Quinoa has well and truly caught on, hasn’t it? It’s in every supermarket, on the menu at every cafe; it’s even in chocolate. I started cooking quinoa several years ago when it was still a food for fringe-dwellers, but apart from trying two or three recipes, I didn’t really know what to do with it. Although quinoa has a nutty flavour and interesting texture, I was more comfortable with the flavour and versatility of my staple grain, brown rice. Despite the impressive nutritional profile of quinoa, most packets I bought were dipped into once or twice before gathering dust at the back of the pantry.
I have an annoying tendency to do this, to enthusiastically purchase interesting new ingredients then forget about them until they are past their expiry date. Dried seaweed, anchovies, buckwheat flour, raspberry vinegar – all purchases made in the spirit of experimentation that languished and eventually mouldered. I’ve realised that if I can’t find several ways to cook such ingredients easily, quickly, without a recipe (ideally), and still taste delicious, then I’m better off just ordering them at restaurants. It is true that I have some way to go to conquer my wasteful ways, but happily, quinoa at least has reached the status of “staple food”.
Two things prompted this. First, I discovered that that my beloved brown rice is most likely laced with arsenic so I was motivated to find a replacement. (How disappointing then that I subsequently learned that some activists are calling a halt to quinoa consumption amidst fears that its production contributes to malnutrition in Bolivia. Which is worse: poisoning myself, or starving others? Now I look for Australian quinoa, just to be safe.) The second happening was that Penny came for dinner.
Penny from NZ happened to be in Brisbane for a few days, happened to have a spare evening, happened to want to spend it with us, and we happened to be free that night. With no time to plan, I literally stopped at the store on the way home from work to pick up a few vegetables. While we sipped wine and chatted, I constructed a quinoa and roasted vegetable salad which turned out to be pretty good. Since then I’ve made it several times, and it just keeps getting better. It’s best made with red quinoa, great eaten alone, and divine with cold roast chicken. It’s on the menu, again, for Saturday night.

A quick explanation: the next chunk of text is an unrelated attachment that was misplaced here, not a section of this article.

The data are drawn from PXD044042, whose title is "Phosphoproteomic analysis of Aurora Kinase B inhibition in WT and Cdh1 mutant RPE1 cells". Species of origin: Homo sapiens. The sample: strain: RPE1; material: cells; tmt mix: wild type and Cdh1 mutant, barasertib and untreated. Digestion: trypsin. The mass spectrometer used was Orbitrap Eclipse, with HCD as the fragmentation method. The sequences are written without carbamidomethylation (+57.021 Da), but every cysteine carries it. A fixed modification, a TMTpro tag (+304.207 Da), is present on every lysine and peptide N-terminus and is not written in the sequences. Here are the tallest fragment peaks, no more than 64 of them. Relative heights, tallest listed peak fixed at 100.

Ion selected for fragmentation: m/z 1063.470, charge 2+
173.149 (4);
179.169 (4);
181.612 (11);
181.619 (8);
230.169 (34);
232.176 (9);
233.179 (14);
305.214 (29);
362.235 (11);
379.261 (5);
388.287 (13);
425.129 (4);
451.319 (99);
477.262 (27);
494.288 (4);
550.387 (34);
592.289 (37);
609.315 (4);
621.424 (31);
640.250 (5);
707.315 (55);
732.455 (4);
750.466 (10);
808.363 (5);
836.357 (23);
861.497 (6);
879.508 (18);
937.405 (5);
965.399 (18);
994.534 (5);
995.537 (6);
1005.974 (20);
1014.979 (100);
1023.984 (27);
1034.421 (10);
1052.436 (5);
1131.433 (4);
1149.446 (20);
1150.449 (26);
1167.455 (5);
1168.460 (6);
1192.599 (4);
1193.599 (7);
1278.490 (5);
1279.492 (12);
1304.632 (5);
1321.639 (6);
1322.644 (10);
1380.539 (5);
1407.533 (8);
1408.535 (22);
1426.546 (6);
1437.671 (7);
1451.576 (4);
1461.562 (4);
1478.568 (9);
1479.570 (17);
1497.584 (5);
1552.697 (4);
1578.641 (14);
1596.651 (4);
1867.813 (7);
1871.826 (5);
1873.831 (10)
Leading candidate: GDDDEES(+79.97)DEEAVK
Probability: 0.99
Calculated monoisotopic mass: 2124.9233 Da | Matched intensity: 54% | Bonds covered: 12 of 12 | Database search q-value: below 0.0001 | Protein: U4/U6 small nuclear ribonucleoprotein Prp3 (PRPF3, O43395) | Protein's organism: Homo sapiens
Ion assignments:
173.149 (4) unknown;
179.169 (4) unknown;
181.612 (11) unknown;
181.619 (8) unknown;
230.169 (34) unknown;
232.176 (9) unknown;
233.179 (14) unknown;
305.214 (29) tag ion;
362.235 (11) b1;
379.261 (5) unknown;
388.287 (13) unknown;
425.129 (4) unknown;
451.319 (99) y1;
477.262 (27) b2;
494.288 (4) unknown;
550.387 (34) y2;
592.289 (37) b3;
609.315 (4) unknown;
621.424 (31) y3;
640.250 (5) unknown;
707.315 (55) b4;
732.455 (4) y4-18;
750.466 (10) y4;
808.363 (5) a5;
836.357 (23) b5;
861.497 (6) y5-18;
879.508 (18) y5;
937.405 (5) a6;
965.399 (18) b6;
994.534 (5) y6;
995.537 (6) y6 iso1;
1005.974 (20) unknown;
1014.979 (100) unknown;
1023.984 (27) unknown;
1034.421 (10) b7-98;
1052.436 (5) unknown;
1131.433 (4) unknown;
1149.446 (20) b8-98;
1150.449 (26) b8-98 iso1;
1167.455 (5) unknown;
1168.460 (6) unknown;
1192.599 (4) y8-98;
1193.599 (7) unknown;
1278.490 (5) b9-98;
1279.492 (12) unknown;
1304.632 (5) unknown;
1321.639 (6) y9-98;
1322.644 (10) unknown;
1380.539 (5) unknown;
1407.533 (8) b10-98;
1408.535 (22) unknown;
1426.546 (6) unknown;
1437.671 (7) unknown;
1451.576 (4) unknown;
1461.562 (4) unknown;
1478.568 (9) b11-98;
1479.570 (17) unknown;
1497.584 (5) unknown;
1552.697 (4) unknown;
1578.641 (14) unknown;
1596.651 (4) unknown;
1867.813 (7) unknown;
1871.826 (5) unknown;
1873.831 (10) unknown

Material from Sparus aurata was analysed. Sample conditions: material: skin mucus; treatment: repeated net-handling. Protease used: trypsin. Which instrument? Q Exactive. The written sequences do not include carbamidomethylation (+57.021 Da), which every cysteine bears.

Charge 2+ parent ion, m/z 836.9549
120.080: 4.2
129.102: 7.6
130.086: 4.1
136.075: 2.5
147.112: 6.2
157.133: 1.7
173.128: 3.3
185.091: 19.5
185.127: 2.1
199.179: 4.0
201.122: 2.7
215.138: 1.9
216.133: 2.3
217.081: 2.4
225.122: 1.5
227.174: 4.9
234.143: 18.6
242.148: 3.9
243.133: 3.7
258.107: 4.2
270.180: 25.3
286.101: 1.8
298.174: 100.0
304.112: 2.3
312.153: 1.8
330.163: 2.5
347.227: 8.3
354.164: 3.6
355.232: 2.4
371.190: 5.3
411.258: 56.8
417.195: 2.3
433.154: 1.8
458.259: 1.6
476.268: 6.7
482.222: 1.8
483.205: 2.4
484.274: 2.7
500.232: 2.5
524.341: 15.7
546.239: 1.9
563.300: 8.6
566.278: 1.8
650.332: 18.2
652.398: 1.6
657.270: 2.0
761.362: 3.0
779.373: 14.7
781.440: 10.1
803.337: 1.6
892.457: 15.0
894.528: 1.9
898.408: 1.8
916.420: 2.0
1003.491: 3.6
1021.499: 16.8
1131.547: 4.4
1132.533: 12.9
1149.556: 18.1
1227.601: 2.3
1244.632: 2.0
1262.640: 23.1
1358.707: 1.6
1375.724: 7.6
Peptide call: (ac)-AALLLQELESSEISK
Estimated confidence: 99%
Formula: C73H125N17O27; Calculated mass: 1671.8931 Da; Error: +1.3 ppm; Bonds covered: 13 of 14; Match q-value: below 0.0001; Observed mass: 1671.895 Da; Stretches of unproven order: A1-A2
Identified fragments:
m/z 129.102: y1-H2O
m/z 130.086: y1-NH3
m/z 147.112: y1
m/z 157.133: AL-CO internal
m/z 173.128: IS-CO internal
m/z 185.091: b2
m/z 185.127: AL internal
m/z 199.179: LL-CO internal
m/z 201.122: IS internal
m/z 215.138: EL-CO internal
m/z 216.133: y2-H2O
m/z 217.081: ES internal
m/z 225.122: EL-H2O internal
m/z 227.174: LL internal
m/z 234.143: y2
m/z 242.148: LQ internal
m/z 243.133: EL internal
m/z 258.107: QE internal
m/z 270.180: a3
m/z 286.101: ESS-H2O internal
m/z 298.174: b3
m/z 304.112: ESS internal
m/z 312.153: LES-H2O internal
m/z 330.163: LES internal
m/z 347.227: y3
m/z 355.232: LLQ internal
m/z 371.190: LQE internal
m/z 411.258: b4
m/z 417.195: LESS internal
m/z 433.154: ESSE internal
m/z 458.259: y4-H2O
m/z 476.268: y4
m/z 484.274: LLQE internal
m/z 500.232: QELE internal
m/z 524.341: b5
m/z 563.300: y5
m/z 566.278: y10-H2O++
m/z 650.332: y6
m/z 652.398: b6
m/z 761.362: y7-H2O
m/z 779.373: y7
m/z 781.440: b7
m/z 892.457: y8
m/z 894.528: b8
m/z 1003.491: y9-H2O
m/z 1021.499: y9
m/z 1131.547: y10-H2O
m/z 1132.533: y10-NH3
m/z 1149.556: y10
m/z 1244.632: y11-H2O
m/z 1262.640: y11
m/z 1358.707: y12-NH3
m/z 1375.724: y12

My new found love of quinoa has reminded me of all those other recipes that I tried once or twice, including Lucy’s Quinoa and Millet Pilaf, Heidi’s Quinoa Patties and her custardy Quinoa Cornbread, and Sophie’s Quinoa Pancakes. Maybe it’s time to give these a whirl again.
Roasted Vegetable and Quinoa Salad
Selection of vegetables for roasting, such as half a medium eggplant, 2 small courgettes, 1 red capsicum, 2 carrots, 2 red onions
1 lemon, preferably organic
1/2 cup quinoa (yellow, red or black)
1 cup water
1/4 cup pinenuts, toasted
Handful of parsley, coarsely chopped
100 grams feta (goat or cow’s milk), or more, to taste
First prepare the vegetables for roasting. Preheat the oven to 180 C. Cut the vegetables, as you like, into pieces that will roast evenly together in 20-30 minutes. For me this means dicing the softer vegetables (like eggplant, courgette and capsicum) into 2cm cubes, slicing the onion into 1cm wedges, and cutting the remaining hard vegetables (such as carrot) into thin batons.
Place all vegetables into a large bowl. Using a zester, remove strips of zest from the lemon and add to the bowl along with 1-2 tsp of rosemary leaves that have been removed from the stems. Pour over several Tbsp of olive oil, a healthy sprinkle of salt and freshly ground black pepper. Toss the vegetables with your hands until they are lightly slicked with oil. Tumble onto a baking tray, lined with paper if you wish, and roast until the vegetables begin to brown a little, about 20-30 minutes.
While the vegetables are cooking, prepare the quinoa. One of quinoa’s curiosities is that the seeds are coated with a natural chemical called saponin that prevents the seeds sprouting until they come into contact with water. The saponin has a bitter taste, and it is therefore best to wash quinoa thoroughly before you cook it. The easiest way to do this is to place the quinoa into a fine sieve and run water through the grains for several minutes. To save water, I usually place the sieve over a bowl filled with water and let the quinoa soak for a few minutes before doing a final rinse.
Cook the quinoa using your preferred method. Lately I simply microwave it, placing the quinoa, along with twice its volume of water and a pinch of salt, in a large glass bowl. Cover the bowl with plastic wrap, then microwave on high for ten minutes. Remove from the microwave and leave to sit for 5 minutes. The quinoa will absorb any remaining water.
To assemble the salad, tip the quinoa into a large serving bowl and spread the roasted vegetables over the top. Crumble over the feta, scatter the parsley and pine nuts, and finish with a final grind of black pepper.